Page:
His girlfriend was the main contact between his apartment in Montrouge and the outside world. She and a few authors capture a particular resonance in the author’s imagination. “I’ve read a lot of Philip K. Dick, the science fiction writer. I was very inspired by his portrayal of an illusory world, where everyone seems to be drugged out to avoid facing the truth.” The graphic novel, ‘Black Hole’ by American writer Charles Burns has also captured his imagination. “The main character of the book is semi-comatose, caught between dreams and reality. It’s similar to “Bien Reel”, one of my tracks which is quite nebulous with its electro sonorities. It is also a metaphor for my state of mind at the time of writing the album. Something was going on with those authors; the link between us was almost palpable while I was completely submerged in that creative process.” At the end of this long drawn-out process, the Quebecois says he’d gone so far into this state of isolation he was scared “of not ever coming back”.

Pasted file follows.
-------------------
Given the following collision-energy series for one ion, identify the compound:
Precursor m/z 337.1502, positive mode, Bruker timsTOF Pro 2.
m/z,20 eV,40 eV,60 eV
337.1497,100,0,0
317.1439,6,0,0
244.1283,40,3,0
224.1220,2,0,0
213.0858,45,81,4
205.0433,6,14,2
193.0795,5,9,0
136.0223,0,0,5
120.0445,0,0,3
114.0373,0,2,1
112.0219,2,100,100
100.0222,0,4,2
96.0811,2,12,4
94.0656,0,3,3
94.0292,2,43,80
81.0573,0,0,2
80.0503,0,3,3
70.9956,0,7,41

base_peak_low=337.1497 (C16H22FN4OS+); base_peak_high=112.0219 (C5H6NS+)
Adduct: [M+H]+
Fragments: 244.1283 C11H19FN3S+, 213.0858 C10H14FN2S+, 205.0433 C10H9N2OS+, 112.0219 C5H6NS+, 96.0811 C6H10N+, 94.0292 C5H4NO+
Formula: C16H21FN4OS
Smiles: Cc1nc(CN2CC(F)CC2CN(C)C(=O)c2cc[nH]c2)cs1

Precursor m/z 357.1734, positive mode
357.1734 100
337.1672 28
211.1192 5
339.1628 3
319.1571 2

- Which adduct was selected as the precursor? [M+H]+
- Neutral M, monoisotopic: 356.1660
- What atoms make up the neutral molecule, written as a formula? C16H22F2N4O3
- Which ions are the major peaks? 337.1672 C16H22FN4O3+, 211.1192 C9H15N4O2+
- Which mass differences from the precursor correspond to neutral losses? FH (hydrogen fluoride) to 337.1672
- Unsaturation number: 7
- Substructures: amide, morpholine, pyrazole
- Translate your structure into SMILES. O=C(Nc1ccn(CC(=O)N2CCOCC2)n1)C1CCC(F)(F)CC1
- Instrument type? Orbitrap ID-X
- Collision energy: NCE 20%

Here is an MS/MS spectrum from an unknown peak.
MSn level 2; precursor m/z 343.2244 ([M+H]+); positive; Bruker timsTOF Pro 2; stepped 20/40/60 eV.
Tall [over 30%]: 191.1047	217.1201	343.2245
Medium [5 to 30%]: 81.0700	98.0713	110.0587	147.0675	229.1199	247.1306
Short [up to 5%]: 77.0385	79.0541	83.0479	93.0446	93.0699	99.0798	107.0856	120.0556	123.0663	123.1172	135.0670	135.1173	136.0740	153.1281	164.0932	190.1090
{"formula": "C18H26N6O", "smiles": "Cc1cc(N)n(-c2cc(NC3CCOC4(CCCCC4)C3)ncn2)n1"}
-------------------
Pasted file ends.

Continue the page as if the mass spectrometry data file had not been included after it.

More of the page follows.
Composition, writing, interpretation, production… “Noir Eden” bears his mark on every level. Was it an irrepressible desire for control? “Yeah I’m a control freak for sure. But this album completely changed my perception of the role I had to play – I decided it was my boat and I had to bring it into port. I liked this idea of having an almost ‘artisanal’ production to then take it into the big studio for the final recording.” And beyond the technical aspect, it’s the discourse itself that he wants to preserve. “The narrative thread was very important to me and I didn’t want to betray this vision, this continuity, to make a collection of songs that were overly polished. With such force, I was worried that an exterior production would betray my original intention.” It’s certainly paid off because “Noir Eden” is a sublime oeuvre from outer space, between light and darkness, and a much needed boost for francophone pop.